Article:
Liesje Mommer schijnt licht op de wortelwereld
Kleis, R. ; Mommer, L. - \ 2015
Resource: weekblad voor Wageningen UR 10 (2015)4. - ISSN 1874-3625 - p. 9 - 9.
plantenecologie - wortelsystemen - biodiversiteit - soortendiversiteit - stofwisselingsstoornissen - gewasbescherming - plantenziekteverwekkende schimmels - plant ecology - root systems - biodiversity - species diversity - metabolic disorders - plant protection - plant pathogenic fungi
Nieuwe persoonlijk hoogleraar Plantenecologie. Hoe meer soorten, hoe minder schimmels.
Sexual development of Botrytis species
Terhem, R.B. - \ 2015
Wageningen University. Promotor(en): Pierre de Wit, co-promotor(en): Jan van Kan. - Wageningen : Wageningen University - ISBN 9789462574144 - 188
botrytis - plantenziekteverwekkende schimmels - geslachtsontwikkeling - fylogenie - genomica - transcriptomica - paarsystemen - schimmelmorfologie - nieuwe soorten - botrytis - plant pathogenic fungi - sexual development - phylogeny - genomics - transcriptomics - mating systems - fungal morphology - new species
Sexual Development of Botrytis Species
Razak bin Terhem
The fruiting bodies of species in the genus Botrytis are called apothecia. Apothecia are ascomas with an open cup shape on top of a stipe. Currently there is little information on processes occurring during apothecium development in Botrytis species. The aims of the research described in this thesis were to study the mechanisms involved in apothecium development of Botrytis cinerea, and to describe the morphology of Botrytis species and their fruiting bodies. Chapter 2 describes a genome-wide transcriptome analysis of different stages of apothecium development and a study on the function of MAT genes in apothecium development of B. cinerea. Functional analyses by targeted knockout mutagenesis revealed that the MAT1-1-1 gene and the MAT1-2-1 gene are both required for the initiation of sexual development. By contrast, mutants in the MAT1-1-5 gene and the MAT1-2-4 resulted in normal development of stipes which, however, were defective in the formation of an apothecial disk, asci and ascospores. Chapter 3 describes the functional analysis of three hydrophobin genes in sclerotium and apothecium development of B. cinerea. All three genes contribute to sclerotium and apothecium development. Chapter 4 describes the structure of the MAT1-1 and MAT1-2 locus in Botrytis elliptica and the morphology of apothecia of B. elliptica. Chapter 5 provides a morphological and phylogenetic description of Botrytis deweyae, the only species within the genus that behaves as an endophyte and in certain conditions is able to cause disease on Hemerocallis plants. Chapter 6 discusses the results presented in this thesis and puts them in a broader perspective. A model of processes and mechanisms involved in apothecium development is proposed.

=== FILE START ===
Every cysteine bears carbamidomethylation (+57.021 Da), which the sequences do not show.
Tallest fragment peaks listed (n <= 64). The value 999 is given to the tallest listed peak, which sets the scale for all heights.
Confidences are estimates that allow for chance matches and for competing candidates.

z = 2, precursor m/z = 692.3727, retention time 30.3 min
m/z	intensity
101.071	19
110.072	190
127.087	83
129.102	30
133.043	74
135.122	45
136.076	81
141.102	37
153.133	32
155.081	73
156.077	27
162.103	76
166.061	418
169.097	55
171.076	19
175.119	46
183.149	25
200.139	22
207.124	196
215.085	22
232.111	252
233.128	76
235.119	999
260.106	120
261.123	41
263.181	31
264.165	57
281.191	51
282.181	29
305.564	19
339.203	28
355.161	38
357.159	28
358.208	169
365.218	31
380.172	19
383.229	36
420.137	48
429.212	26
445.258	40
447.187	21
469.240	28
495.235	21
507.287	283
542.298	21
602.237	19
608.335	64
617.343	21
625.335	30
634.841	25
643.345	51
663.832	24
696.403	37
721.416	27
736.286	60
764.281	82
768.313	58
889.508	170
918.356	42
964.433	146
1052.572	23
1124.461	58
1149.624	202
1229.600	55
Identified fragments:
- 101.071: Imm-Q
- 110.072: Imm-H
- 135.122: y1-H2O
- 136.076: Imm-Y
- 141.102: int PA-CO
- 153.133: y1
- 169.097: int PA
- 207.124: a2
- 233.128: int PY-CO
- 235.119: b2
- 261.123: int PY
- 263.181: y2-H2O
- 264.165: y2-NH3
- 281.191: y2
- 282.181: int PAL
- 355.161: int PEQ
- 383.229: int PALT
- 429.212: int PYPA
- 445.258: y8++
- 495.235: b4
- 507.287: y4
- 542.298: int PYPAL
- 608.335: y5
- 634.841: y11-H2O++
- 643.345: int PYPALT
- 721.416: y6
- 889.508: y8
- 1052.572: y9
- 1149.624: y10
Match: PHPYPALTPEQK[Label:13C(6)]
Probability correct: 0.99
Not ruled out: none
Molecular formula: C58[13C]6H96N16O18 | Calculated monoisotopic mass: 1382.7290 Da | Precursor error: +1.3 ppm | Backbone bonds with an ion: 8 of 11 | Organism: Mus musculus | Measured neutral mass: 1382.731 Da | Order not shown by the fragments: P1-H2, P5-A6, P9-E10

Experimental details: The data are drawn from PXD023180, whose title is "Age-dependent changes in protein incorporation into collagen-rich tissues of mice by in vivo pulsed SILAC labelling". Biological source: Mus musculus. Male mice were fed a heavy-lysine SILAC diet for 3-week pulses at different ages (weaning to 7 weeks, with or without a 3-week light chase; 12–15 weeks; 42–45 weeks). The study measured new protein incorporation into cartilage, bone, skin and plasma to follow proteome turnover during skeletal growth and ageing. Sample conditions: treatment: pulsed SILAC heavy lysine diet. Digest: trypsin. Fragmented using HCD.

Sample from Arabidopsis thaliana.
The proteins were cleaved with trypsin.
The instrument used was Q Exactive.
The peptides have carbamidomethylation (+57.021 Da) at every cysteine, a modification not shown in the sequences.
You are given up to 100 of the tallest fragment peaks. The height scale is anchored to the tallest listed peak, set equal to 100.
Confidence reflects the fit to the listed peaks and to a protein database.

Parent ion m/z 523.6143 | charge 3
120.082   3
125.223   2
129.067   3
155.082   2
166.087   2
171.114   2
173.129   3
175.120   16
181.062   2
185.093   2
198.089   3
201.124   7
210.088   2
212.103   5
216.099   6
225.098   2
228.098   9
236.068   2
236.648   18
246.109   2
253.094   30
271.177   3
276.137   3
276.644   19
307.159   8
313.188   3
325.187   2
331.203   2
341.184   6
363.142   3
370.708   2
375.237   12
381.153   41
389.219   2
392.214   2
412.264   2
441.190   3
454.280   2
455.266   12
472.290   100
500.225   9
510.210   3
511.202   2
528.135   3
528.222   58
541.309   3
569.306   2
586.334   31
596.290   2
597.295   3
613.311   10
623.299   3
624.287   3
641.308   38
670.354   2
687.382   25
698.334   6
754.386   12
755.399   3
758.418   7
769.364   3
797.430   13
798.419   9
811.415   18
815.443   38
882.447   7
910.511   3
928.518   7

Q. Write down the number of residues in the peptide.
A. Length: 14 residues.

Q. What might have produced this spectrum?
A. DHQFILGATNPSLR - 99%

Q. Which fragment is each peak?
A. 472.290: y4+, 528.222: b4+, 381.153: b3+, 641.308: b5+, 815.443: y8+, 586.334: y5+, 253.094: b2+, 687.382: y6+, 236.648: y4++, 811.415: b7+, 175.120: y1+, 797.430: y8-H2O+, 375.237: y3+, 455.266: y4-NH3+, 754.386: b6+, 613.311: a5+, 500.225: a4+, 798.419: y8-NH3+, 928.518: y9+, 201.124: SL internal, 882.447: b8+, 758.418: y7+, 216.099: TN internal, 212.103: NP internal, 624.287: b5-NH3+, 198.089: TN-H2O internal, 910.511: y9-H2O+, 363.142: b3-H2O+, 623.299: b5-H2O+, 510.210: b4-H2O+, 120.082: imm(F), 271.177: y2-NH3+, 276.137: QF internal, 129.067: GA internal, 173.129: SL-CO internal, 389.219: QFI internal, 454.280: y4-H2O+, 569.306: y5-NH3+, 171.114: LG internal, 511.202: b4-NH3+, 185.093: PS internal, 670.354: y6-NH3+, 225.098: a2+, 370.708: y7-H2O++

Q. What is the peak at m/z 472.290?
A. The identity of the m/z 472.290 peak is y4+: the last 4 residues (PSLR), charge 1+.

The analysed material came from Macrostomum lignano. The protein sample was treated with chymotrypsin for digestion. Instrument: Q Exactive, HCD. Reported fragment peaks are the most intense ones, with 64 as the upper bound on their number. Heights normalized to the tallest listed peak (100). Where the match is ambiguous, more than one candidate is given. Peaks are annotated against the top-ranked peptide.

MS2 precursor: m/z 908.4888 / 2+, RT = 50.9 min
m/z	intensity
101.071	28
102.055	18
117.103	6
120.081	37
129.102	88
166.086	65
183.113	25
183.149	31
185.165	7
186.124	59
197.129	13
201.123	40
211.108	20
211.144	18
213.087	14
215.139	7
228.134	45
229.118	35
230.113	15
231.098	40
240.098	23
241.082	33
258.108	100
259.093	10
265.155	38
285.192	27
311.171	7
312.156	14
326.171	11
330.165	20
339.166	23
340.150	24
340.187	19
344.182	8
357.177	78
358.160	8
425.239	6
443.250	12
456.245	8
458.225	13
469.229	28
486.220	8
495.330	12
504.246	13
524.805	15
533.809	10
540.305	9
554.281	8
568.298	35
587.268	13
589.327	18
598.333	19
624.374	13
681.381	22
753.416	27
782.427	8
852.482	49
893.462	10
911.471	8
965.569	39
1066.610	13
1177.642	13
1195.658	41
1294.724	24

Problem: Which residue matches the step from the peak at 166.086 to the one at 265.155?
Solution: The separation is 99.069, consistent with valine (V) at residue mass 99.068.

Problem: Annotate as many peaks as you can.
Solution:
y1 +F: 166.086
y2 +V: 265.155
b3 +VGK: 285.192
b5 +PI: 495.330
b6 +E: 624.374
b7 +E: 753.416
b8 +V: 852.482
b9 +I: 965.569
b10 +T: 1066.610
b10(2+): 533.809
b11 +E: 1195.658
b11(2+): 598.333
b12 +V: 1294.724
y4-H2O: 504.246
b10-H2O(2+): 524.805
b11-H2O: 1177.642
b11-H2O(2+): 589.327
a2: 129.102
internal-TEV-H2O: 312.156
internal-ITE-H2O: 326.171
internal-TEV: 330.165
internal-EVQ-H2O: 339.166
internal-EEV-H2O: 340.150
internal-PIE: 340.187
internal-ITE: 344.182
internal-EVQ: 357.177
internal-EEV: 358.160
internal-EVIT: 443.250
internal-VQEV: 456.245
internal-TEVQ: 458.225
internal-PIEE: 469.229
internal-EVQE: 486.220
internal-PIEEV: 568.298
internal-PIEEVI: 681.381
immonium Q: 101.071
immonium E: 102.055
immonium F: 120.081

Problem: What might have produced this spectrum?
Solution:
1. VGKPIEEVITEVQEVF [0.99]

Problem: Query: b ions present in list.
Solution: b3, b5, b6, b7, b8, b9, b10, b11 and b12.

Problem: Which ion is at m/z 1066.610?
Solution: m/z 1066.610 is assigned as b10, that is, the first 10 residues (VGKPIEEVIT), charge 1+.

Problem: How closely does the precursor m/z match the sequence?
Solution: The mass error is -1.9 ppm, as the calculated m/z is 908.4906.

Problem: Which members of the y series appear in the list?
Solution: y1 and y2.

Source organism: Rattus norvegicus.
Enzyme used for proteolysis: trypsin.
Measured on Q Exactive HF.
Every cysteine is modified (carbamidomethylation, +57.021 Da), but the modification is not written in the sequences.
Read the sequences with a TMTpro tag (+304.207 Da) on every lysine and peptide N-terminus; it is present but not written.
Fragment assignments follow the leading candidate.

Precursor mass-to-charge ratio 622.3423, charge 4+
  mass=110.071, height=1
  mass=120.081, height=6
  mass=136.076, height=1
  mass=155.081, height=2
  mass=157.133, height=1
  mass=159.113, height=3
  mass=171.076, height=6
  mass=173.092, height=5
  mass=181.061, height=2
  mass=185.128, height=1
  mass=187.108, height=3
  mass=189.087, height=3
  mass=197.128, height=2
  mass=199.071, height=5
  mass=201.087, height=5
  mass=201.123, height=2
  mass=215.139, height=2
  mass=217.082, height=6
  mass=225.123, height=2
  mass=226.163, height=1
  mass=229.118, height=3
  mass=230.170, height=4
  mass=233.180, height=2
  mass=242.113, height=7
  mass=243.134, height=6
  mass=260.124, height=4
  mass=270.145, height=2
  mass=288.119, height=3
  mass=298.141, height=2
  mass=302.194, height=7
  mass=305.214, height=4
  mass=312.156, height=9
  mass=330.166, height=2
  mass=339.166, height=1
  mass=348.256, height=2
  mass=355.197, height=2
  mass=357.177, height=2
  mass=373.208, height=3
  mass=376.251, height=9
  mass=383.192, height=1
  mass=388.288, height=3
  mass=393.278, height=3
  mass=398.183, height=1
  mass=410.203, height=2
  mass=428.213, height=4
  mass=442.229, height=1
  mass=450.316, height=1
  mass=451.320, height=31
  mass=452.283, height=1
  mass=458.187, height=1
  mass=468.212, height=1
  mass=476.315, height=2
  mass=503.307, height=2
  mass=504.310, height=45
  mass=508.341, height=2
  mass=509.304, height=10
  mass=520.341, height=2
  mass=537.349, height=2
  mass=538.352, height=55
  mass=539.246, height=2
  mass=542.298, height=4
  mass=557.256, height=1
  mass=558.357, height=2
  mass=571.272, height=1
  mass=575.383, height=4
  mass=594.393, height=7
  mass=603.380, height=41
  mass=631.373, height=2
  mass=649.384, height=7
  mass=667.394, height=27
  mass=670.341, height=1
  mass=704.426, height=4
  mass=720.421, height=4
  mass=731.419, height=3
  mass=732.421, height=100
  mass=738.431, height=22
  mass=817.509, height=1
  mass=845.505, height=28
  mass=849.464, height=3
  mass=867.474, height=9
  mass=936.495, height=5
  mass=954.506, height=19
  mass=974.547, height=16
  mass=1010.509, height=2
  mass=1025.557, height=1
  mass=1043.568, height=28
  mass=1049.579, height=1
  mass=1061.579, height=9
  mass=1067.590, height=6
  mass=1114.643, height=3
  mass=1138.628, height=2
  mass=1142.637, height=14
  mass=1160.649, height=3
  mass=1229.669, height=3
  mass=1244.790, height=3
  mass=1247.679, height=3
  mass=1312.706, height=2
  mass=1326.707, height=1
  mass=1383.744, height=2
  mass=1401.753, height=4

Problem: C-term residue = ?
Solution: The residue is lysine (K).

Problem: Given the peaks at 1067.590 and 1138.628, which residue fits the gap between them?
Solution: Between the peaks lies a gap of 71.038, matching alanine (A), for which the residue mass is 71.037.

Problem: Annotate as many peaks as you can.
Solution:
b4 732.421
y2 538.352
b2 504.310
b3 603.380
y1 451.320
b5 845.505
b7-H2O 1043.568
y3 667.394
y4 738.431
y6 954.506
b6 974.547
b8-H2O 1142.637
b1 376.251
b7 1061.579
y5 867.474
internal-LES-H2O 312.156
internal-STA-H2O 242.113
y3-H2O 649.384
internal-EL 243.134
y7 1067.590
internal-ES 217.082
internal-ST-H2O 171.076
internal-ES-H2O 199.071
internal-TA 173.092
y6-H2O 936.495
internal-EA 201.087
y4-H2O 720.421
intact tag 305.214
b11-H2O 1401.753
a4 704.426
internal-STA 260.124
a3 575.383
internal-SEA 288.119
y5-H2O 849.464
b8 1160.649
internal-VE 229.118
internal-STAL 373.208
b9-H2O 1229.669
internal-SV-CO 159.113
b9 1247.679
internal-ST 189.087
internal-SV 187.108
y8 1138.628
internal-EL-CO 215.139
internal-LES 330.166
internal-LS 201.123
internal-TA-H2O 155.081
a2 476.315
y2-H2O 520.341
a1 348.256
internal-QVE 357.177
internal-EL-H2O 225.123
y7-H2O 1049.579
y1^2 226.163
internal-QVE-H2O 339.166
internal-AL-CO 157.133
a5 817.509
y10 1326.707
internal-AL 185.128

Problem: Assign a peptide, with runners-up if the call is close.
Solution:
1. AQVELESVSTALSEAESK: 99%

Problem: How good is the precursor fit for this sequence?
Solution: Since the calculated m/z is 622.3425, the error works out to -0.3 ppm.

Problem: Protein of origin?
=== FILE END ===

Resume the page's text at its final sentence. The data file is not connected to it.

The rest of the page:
Identification and functional characterization of proteases and protease inhibitors involved in virulence of fungal tomato pathogens
Karimi Jashni, M. - \ 2015
Wageningen University. Promotor(en): Pierre de Wit, co-promotor(en): Jerome Collemare; Rahim Mehrabi. - Wageningen : Wageningen University - ISBN 9789462574571 - 183
passalora fulva - plantenziekteverwekkende schimmels - virulentie - proteïnasen - proteïnaseremmers - plant-microbe interacties - genomica - solanum lycopersicum - tomaten - eiwitexpressieanalyse - passalora fulva - plant pathogenic fungi - virulence - proteinases - proteinase inhibitors - plant-microbe interactions - genomics - solanum lycopersicum - tomatoes - proteomics